Climbing the Lattice

With some companies focusing more on internal hiring and beginning to look at new models of working, I’ve heard more comments and questions about “career development” and what that may mean for any given individual in today’s environment. Working in an evolving and ever-changing industry, in a fluid, global environment, how can your candidates get from here to there? How should they know when to make a move and what that move should be? Where is “there”?

Gertrude Stein is noted as saying “There is no there there,” and I am a firm believer in this philosophy. Although many people have succeeded and gone far in their careers using the traditional “ladder” method (simply moving up within their job family), I’d like to suggest that there is another way that can take your candidates way beyond “there”: the lattice.

The lattice method is a way of moving up in your career by moving over to adjacent work, work that touches on what you are currently or historically doing, but brings some new twist to it. Ask your candidates to think of their overall career: what themes do they see emerging? Are they a bridge (connecting people)? Are they a builder (of process, products, teams)? Are they a collector (of information, of ideas)? Ask them to think about those themes, what they have done in the past, and what “adjacencies” those skills may touch.

If, for example, throughout their career they have noticed that they excel at building (processes, policies, teams) and they have been in program manager roles, perhaps they could consider becoming a recruiter (where they would build teams, manage priorities, and create a process for culling down the candidate pool) or an account manager (where they would build knowledge stores of information for their customers, and help them navigate processes).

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Thinking about these adjacencies can lead to a varied and fulfilling career because it can span across industries, functions, and job titles. It allows your candidates to try new things without completely leaving their well-tested skills and expertise behind: a perfect way to bridge the gap and get from here to there. This is a method that not only works for advising your candidates, but can also be taken to heart in your searches, too. Are you searching for people with skills and expertise versus just that 1-to-1 experience? Are you considering their adjacencies as a creative match for a hard-to-fill role? (By the way, you can use this for your own career development as well.)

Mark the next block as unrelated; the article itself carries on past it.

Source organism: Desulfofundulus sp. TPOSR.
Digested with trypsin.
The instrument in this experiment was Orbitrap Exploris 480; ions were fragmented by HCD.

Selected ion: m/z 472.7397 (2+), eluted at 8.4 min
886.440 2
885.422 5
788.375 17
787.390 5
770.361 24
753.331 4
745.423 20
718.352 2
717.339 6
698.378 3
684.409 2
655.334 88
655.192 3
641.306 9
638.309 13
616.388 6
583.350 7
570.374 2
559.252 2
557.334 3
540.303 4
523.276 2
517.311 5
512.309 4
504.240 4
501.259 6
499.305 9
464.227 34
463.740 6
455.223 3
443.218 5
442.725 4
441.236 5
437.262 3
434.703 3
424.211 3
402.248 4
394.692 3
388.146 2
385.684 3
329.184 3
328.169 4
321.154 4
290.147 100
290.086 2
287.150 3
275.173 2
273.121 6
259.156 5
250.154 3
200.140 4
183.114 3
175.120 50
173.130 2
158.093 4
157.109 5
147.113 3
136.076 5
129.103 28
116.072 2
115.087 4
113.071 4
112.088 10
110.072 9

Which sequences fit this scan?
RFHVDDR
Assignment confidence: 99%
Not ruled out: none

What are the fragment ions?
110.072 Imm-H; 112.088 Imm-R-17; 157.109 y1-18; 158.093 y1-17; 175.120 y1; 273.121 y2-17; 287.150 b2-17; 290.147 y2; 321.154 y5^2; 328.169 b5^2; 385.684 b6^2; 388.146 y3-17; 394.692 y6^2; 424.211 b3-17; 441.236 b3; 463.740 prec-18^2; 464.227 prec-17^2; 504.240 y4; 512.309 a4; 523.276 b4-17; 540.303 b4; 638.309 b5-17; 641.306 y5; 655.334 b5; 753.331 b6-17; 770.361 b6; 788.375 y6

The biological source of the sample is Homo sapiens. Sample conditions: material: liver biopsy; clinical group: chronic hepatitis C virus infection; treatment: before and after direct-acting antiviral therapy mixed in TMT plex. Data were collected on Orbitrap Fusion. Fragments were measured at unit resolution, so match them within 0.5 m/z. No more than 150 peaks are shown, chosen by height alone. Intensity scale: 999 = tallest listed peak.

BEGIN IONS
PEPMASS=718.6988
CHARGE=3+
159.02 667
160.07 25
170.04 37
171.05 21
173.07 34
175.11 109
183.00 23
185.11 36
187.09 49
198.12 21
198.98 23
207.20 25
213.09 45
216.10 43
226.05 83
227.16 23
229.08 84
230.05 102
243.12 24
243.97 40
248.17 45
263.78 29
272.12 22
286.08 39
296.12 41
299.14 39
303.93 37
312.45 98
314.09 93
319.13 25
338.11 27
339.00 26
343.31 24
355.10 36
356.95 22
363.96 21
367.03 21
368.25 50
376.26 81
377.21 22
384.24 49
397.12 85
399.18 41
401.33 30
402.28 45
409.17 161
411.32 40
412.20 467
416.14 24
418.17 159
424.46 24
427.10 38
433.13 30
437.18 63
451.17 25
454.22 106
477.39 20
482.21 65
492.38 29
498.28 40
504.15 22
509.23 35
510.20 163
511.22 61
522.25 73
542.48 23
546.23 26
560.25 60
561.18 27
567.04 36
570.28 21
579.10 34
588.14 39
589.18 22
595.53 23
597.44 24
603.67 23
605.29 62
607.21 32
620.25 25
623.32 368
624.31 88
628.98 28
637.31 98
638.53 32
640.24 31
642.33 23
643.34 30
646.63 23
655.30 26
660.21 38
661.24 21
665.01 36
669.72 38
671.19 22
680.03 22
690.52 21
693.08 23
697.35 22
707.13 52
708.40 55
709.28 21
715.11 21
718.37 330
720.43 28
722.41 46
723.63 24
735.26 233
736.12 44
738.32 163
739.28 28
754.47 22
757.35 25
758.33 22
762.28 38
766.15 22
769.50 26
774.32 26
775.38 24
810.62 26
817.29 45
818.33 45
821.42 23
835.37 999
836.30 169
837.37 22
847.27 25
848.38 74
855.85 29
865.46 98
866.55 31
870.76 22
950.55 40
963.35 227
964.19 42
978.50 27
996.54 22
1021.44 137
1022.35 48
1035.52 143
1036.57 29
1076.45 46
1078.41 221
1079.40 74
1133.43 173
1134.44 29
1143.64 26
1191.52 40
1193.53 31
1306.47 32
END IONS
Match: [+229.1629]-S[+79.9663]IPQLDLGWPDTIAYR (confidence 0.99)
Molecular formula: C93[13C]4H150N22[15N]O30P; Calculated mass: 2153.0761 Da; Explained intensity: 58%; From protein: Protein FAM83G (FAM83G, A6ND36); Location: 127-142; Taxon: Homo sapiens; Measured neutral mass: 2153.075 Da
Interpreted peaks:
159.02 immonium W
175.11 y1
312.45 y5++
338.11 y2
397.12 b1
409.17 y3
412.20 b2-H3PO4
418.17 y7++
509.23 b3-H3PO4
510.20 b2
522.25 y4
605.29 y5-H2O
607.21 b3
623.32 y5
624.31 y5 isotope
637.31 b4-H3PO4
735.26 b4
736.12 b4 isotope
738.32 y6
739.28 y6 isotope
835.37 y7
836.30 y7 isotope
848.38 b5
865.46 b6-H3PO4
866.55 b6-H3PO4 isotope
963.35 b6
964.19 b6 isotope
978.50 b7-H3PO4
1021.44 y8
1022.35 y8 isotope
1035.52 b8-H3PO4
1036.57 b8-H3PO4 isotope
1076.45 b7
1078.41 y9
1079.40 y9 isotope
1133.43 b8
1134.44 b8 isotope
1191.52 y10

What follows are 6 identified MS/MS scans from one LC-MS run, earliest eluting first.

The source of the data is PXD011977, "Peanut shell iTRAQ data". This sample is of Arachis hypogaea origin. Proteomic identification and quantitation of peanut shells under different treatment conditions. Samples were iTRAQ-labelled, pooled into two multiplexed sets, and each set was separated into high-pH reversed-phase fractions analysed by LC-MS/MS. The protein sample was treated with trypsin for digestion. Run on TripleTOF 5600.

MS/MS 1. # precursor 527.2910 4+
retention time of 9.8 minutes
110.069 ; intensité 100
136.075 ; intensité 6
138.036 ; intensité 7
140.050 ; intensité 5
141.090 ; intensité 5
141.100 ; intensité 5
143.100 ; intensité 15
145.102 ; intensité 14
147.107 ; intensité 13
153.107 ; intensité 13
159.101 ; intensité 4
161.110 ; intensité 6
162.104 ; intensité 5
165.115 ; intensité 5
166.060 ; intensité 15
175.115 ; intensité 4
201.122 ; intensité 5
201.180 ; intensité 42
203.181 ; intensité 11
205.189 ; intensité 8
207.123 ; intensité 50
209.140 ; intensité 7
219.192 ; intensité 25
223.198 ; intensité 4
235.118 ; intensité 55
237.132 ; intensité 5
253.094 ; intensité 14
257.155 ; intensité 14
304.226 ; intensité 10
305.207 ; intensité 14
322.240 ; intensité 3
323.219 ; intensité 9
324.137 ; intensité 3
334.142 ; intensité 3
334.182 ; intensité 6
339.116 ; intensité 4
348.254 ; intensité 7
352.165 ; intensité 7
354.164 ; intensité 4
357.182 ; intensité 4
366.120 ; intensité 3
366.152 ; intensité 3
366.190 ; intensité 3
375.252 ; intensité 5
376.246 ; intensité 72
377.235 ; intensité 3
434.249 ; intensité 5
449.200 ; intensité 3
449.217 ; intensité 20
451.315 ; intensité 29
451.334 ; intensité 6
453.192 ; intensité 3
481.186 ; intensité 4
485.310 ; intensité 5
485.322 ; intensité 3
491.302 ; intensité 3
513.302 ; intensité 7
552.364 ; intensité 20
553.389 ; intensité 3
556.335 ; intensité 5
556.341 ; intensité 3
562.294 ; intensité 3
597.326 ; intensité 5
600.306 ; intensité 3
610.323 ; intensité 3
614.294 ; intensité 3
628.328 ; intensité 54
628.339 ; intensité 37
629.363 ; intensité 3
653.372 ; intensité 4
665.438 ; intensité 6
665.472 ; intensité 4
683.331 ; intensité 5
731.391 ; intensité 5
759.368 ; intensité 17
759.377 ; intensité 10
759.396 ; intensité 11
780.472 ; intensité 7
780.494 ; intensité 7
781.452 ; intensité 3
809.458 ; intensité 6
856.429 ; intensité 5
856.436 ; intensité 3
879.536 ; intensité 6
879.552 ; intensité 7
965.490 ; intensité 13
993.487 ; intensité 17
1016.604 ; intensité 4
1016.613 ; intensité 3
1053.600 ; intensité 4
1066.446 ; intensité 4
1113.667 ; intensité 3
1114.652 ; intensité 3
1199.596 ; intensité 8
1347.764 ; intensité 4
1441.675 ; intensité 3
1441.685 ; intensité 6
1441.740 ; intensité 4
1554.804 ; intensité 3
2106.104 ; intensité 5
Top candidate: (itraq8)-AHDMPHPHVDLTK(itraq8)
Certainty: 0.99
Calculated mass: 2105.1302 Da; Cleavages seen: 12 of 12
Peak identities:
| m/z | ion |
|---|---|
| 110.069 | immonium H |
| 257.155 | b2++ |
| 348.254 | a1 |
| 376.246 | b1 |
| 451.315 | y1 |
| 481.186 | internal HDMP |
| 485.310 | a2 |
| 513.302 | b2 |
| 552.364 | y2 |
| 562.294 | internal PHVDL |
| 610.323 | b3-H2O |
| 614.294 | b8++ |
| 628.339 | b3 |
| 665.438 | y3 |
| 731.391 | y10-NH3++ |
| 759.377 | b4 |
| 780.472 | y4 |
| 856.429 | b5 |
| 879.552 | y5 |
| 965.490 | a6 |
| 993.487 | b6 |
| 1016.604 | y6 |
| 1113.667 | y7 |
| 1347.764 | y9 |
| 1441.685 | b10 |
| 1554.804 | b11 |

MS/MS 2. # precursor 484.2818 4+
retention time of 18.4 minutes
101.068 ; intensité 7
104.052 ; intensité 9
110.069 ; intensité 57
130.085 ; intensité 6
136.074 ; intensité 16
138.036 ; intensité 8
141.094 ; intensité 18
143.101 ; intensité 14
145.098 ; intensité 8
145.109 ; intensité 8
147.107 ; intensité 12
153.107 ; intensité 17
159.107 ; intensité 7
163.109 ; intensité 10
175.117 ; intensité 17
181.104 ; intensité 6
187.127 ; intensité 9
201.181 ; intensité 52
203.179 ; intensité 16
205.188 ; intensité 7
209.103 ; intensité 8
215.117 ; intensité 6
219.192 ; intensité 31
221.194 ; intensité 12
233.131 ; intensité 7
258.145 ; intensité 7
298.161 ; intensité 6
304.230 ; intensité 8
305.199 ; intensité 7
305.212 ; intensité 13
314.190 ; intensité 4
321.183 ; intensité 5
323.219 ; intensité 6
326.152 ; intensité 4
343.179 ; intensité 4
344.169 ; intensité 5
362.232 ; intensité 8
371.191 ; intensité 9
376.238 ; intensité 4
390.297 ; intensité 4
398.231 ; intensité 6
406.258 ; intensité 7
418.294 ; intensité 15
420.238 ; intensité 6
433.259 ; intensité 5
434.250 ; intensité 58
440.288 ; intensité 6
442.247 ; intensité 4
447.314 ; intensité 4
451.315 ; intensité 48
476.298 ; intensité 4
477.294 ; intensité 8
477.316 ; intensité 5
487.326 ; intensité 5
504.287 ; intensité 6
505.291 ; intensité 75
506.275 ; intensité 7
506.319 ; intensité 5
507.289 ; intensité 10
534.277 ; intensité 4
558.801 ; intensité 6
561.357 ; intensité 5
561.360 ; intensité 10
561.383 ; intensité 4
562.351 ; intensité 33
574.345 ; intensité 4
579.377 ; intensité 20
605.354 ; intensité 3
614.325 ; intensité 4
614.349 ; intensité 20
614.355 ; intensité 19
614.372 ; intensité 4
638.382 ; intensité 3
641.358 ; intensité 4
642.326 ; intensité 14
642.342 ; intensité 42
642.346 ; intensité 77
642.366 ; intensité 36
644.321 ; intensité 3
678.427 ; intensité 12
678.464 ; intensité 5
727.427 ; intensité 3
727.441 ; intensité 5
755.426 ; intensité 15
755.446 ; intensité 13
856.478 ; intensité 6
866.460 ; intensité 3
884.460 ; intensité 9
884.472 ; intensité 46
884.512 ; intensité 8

I’ve moved from sales to consulting to business owner to program management in both large multinationals and startups in the technology, financial, culinary, and arts & entertainment industries. What interesting and unusual career paths have you had? What about your candidates? Sharing these stories with each other helps to reinforce that others have also taken “risks” and tried something new. More often than not, there are success stories on the other end of an interesting climb.

Heather Yurko (speaker at ERE's annual conference in Florida, Sept. 7-9) holds an M.A. in organizational development from Columbia University-Teachers College, and has been building people, process, and organizations for almost 20 years. She has gathered experience in program management, training design, sales, marketing, communications, manufacturing, and more along the way, and has built two startup companies, in addition to working in large, global enterprises. She is currently the Lead of Organizational Research + Development for the Staffing Innovation Organization at Cisco.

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3 Comments on “Climbing the Lattice

  1. Thank you, Heather. Career development for an individual is very important, but it’s no longer realistic to expect most people to achieve that within a given firm- they won’t be there that long. Besides, fewer and fewer people are being hired as FT employees of organizations, anyway….

    Cheers,

    Keith

  2. Totally agree, Keith. Although some companies are focused on hiring internally, others are focused on not hiring at all or focusing on contractor hiring. The main point was simply to think about adjacent career paths, whether inside or outside of the company that your candidates (or you) are currently in.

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